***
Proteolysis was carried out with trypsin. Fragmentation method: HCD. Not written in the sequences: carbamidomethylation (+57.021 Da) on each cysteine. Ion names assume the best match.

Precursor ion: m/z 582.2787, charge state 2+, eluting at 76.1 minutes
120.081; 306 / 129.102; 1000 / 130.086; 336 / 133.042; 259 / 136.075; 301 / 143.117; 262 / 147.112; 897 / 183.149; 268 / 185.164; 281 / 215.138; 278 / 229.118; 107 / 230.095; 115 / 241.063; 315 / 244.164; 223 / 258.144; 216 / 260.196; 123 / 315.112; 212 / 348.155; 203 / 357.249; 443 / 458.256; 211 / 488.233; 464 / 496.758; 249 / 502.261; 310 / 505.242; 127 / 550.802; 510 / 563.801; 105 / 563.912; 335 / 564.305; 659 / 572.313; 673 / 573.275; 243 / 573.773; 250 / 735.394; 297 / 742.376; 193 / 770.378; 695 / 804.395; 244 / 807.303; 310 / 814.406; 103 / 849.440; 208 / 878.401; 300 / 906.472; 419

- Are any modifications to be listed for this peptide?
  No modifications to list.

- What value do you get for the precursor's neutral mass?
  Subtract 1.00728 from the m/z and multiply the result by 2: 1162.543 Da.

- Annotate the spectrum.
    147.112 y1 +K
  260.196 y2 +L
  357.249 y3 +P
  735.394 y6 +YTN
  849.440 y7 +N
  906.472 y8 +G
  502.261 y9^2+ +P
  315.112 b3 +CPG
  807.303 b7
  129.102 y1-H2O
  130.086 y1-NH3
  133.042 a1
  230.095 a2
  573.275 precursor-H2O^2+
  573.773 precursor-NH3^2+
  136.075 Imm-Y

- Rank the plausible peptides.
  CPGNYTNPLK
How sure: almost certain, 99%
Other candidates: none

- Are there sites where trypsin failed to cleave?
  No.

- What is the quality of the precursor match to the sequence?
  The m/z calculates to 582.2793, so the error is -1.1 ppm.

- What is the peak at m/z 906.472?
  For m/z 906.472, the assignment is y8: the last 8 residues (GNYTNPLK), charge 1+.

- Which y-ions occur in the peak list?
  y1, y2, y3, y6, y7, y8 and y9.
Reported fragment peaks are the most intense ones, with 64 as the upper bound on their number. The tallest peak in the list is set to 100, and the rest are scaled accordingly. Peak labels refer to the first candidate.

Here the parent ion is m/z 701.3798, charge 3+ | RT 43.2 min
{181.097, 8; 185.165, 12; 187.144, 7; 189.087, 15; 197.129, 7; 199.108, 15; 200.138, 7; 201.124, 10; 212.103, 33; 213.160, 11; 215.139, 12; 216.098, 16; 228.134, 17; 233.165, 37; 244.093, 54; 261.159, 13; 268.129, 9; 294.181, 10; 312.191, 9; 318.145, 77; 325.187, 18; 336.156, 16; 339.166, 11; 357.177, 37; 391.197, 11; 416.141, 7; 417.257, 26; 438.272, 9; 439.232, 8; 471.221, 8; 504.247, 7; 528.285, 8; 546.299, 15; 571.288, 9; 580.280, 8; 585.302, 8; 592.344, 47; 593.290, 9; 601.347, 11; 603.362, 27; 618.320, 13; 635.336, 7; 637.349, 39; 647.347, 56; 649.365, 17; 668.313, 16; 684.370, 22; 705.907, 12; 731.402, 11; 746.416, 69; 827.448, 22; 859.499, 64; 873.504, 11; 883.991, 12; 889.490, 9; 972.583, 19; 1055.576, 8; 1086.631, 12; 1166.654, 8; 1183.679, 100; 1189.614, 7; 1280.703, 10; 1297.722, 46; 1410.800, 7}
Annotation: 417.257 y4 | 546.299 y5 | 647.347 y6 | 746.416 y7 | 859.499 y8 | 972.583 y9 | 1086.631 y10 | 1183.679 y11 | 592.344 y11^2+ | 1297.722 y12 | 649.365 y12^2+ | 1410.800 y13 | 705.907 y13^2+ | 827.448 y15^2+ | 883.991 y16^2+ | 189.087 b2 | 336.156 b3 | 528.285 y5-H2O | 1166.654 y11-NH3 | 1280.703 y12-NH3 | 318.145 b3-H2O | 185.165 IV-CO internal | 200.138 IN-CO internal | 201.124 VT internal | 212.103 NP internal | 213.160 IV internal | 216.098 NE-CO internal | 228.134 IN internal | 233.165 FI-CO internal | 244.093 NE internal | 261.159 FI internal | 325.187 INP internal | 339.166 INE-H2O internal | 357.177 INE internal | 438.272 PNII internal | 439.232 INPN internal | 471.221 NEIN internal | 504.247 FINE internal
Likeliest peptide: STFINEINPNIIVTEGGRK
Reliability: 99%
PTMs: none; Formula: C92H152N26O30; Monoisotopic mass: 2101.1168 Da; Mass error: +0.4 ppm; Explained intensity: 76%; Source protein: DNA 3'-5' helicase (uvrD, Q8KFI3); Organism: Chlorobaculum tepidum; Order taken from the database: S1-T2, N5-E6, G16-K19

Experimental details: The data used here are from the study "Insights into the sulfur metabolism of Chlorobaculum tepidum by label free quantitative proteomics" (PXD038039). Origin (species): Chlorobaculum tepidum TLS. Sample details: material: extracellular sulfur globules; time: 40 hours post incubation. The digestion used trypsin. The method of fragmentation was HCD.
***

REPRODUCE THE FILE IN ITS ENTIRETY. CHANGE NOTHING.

Proteolysis was carried out with trypsin. Fragmentation method: HCD. Not written in the sequences: carbamidomethylation (+57.021 Da) on each cysteine. Ion names assume the best match.

Precursor ion: m/z 582.2787, charge state 2+, eluting at 76.1 minutes
120.081; 306 / 129.102; 1000 / 130.086; 336 / 133.042; 259 / 136.075; 301 / 143.117; 262 / 147.112; 897 / 183.149; 268 / 185.164; 281 / 215.138; 278 / 229.118; 107 / 230.095; 115 / 241.063; 315 / 244.164; 223 / 258.144; 216 / 260.196; 123 / 315.112; 212 / 348.155; 203 / 357.249; 443 / 458.256; 211 / 488.233; 464 / 496.758; 249 / 502.261; 310 / 505.242; 127 / 550.802; 510 / 563.801; 105 / 563.912; 335 / 564.305; 659 / 572.313; 673 / 573.275; 243 / 573.773; 250 / 735.394; 297 / 742.376; 193 / 770.378; 695 / 804.395; 244 / 807.303; 310 / 814.406; 103 / 849.440; 208 / 878.401; 300 / 906.472; 419

- Are any modifications to be listed for this peptide?
  No modifications to list.

- What value do you get for the precursor's neutral mass?
  Subtract 1.00728 from the m/z and multiply the result by 2: 1162.543 Da.

- Annotate the spectrum.
    147.112 y1 +K
  260.196 y2 +L
  357.249 y3 +P
  735.394 y6 +YTN
  849.440 y7 +N
  906.472 y8 +G
  502.261 y9^2+ +P
  315.112 b3 +CPG
  807.303 b7
  129.102 y1-H2O
  130.086 y1-NH3
  133.042 a1
  230.095 a2
  573.275 precursor-H2O^2+
  573.773 precursor-NH3^2+
  136.075 Imm-Y

- Rank the plausible peptides.
  CPGNYTNPLK
How sure: almost certain, 99%
Other candidates: none

- Are there sites where trypsin failed to cleave?
  No.

- What is the quality of the precursor match to the sequence?
  The m/z calculates to 582.2793, so the error is -1.1 ppm.

- What is the peak at m/z 906.472?
  For m/z 906.472, the assignment is y8: the last 8 residues (GNYTNPLK), charge 1+.

- Which y-ions occur in the peak list?
  y1, y2, y3, y6, y7, y8 and y9.
Reported fragment peaks are the most intense ones, with 64 as the upper bound on their number. The tallest peak in the list is set to 100, and the rest are scaled accordingly. Peak labels refer to the first candidate.

Here the parent ion is m/z 701.3798, charge 3+ | RT 43.2 min
{181.097, 8; 185.165, 12; 187.144, 7; 189.087, 15; 197.129, 7; 199.108, 15; 200.138, 7; 201.124, 10; 212.103, 33; 213.160, 11; 215.139, 12; 216.098, 16; 228.134, 17; 233.165, 37; 244.093, 54; 261.159, 13; 268.129, 9; 294.181, 10; 312.191, 9; 318.145, 77; 325.187, 18; 336.156, 16; 339.166, 11; 357.177, 37; 391.197, 11; 416.141, 7; 417.257, 26; 438.272, 9; 439.232, 8; 471.221, 8; 504.247, 7; 528.285, 8; 546.299, 15; 571.288, 9; 580.280, 8; 585.302, 8; 592.344, 47; 593.290, 9; 601.347, 11; 603.362, 27; 618.320, 13; 635.336, 7; 637.349, 39; 647.347, 56; 649.365, 17; 668.313, 16; 684.370, 22; 705.907, 12; 731.402, 11; 746.416, 69; 827.448, 22; 859.499, 64; 873.504, 11; 883.991, 12; 889.490, 9; 972.583, 19; 1055.576, 8; 1086.631, 12; 1166.654, 8; 1183.679, 100; 1189.614, 7; 1280.703, 10; 1297.722, 46; 1410.800, 7}
Annotation: 417.257 y4 | 546.299 y5 | 647.347 y6 | 746.416 y7 | 859.499 y8 | 972.583 y9 | 1086.631 y10 | 1183.679 y11 | 592.344 y11^2+ | 1297.722 y12 | 649.365 y12^2+ | 1410.800 y13 | 705.907 y13^2+ | 827.448 y15^2+ | 883.991 y16^2+ | 189.087 b2 | 336.156 b3 | 528.285 y5-H2O | 1166.654 y11-NH3 | 1280.703 y12-NH3 | 318.145 b3-H2O | 185.165 IV-CO internal | 200.138 IN-CO internal | 201.124 VT internal | 212.103 NP internal | 213.160 IV internal | 216.098 NE-CO internal | 228.134 IN internal | 233.165 FI-CO internal | 244.093 NE internal | 261.159 FI internal | 325.187 INP internal | 339.166 INE-H2O internal | 357.177 INE internal | 438.272 PNII internal | 439.232 INPN internal | 471.221 NEIN internal | 504.247 FINE internal
Likeliest peptide: STFINEINPNIIVTEGGRK
Reliability: 99%
PTMs: none; Formula: C92H152N26O30; Monoisotopic mass: 2101.1168 Da; Mass error: +0.4 ppm; Explained intensity: 76%; Source protein: DNA 3'-5' helicase (uvrD, Q8KFI3); Organism: Chlorobaculum tepidum; Order taken from the database: S1-T2, N5-E6, G16-K19

Experimental details: The data used here are from the study "Insights into the sulfur metabolism of Chlorobaculum tepidum by label free quantitative proteomics" (PXD038039). Origin (species): Chlorobaculum tepidum TLS. Sample details: material: extracellular sulfur globules; time: 40 hours post incubation. The digestion used trypsin. The method of fragmentation was HCD.